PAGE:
Compromised Contacts Can Cause Confusion

Compromised Contacts Can Cause ConfusionIt has happened again. Things seem to go in waves, and right now people who I know seem to be involved with a wave of compromised contacts in their email accounts. Last week, my wife received an obviously bogus email from a friend. She returned a quick warning, but I suspect her friend had already discovered the problem because another email came through with an apology to everyone who had received the bad letter. We do not know if anyone on the contact list had the misfortune to actually open the contaminated mail.

Then at a computer club this week, two members reported their contacts had also been compromised. This provoked a conversation about (1) what to do next, and (2) how to protect oneself from future problems.

Before discussing what to do next, we need to understand one common thread linking these three events. All were using Web-based mail clients. I do not claim to be an expert on email security, but I prefer to use a local mail client. Yes, I will even admit to being a fan of Outlook — after all, it does play nicely with my BlackBerry. (Now I have probably made two sets of people angry. Oh, well, you have to call them as you see them.)

The consensus of the group was to shut down the compromised account and open a new one. Various suggestions were made about how to safely import the old contact list without bringing a problem along. These included exporting the contacts to their home computer as a CSV file and then scanning it before re-importing it to the new account. Exporting contacts is an iffy thing. Some providers make it difficult as a way to keep customers — at least that is what I believe; there does not seem to be any other rational reason. I suggested that a local scan with the PC running in safe mode and no Internet access would be a good thing to do before opening a new account or doing anything. MSE or Malwarebytes are my applications of choice.

About this time, one of the members said that he heard of a way to protect contacts by making a bogus entry, [email protected]. When an intruder tries to send an email to that address, it will fail, and since that is the first one in alphabetical order, the process stops. Sadly, that is not true. There might have been a bit of truth in that scheme years ago, but intrusion techniques now are quite sophisticated. In fact, I was surprised that legend still circulates. There is even a rebuttal on Snopes. If anyone knows of a way of thwarting intrusions via bogus entries, please share.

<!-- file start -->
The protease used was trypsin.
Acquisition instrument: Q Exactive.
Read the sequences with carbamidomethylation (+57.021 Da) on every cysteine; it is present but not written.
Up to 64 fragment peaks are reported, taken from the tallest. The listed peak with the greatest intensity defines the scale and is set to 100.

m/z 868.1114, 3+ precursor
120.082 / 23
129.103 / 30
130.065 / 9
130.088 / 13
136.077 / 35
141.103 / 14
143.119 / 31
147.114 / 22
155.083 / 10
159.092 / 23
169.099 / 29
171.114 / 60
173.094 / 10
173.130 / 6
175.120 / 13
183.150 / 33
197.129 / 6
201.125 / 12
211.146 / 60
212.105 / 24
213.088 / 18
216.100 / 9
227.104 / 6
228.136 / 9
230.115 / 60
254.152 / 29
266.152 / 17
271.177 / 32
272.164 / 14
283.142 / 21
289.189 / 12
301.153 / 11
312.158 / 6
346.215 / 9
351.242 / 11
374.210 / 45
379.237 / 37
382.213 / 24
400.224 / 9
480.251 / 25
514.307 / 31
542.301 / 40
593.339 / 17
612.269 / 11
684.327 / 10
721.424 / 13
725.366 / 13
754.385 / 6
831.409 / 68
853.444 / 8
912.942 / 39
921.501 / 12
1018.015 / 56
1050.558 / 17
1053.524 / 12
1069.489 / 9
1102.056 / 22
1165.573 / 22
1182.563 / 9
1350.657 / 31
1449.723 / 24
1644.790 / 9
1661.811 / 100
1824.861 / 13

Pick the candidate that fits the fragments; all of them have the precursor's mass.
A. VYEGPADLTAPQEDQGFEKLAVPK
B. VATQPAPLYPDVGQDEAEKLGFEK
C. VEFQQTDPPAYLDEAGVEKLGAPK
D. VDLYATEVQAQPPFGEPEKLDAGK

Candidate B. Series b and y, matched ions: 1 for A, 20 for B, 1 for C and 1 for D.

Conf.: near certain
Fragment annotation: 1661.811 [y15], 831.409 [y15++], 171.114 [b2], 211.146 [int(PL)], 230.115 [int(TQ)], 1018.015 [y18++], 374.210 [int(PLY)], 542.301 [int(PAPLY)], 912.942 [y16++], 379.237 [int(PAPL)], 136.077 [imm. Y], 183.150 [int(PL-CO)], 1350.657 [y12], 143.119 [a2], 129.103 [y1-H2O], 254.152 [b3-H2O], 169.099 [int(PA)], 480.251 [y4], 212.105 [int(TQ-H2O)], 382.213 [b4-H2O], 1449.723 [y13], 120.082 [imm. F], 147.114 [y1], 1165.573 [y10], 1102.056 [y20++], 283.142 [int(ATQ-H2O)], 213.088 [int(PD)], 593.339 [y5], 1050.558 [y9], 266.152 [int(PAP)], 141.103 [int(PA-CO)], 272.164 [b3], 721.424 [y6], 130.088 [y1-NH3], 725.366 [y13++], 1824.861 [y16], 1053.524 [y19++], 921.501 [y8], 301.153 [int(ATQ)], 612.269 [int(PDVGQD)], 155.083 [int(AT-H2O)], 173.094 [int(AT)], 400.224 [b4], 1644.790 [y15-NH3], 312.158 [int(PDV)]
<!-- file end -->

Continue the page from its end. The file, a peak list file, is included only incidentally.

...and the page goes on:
This is not the same thing, but I do recommend creating a bogus person in your contacts with your own address. Then set up your mail client to show who mail is being sent to (usually just you). If the bogus person ever gets a letter, you know after the fact that you have been compromised. This does not protect you, but it could kick-start to a recovery process. At least it does not cost anything. Another test is to go to and follow instructions.

The bigger question is how to prevent future compromise. Since the history of how these three accounts were successfully attacked is not available, we have to fall back on standard techniques. After all, the reason they are standard is that they work. I never open a forwarded letter unless I confirm with the sender that it is legitimate. Closing the preview window is a good idea.

By all means, complain quickly and loudly to anyone who sends a mass mailing without using BCC. This is not only for your own protection, but for all those other potential victims as well. I used to be overly polite is pointing out this breach of etiquette and common sense, but now I couldn’t care less for the feelings of the offender. I am still polite, at least as polite as I need to be to attempt to bring about a change in dangerous behavior. Graphic descriptions of the horrors that could be visited upon the innocent recipients usually have a beneficial effect.

We could go through a litany of good techniques, but it all boils down to one thing: You are your own best defense. Even if there were a magic app that would promise total security, it might be valid for today and could fail tomorrow. You would be worse off for having been lulled into a false sense of security. The people who write the malware are at least as smart as those who write the protections, and the ones who write really successful malware can make a lot of money quickly. That is incentive.

There is another reason to avoid blind dependence on software protection. It is what I call the GPS effect. Since we have GPS in our cars, I have slipped over the years into the habit of punching in addresses even when I know where to go. It is convenient. But as a result, my ability to navigate by dead reckoning has decreased greatly. The same thing happens if you become complacent over Internet and email security because you trust your protective software. You might relax and click a button you should not have gone near, or you might open an obviously bogus letter.

So why do these things seem to go in waves? Is it just a random fluctuation that looks like a wave? It could be due to a new and improved intrusion tool being proliferated. Not only am I not an expert on these things, but I really do not want to become one. Like everyone else, I just want to avoid getting infections of various types with as little effort and compromise on my end as possible. That is probably too much to ask.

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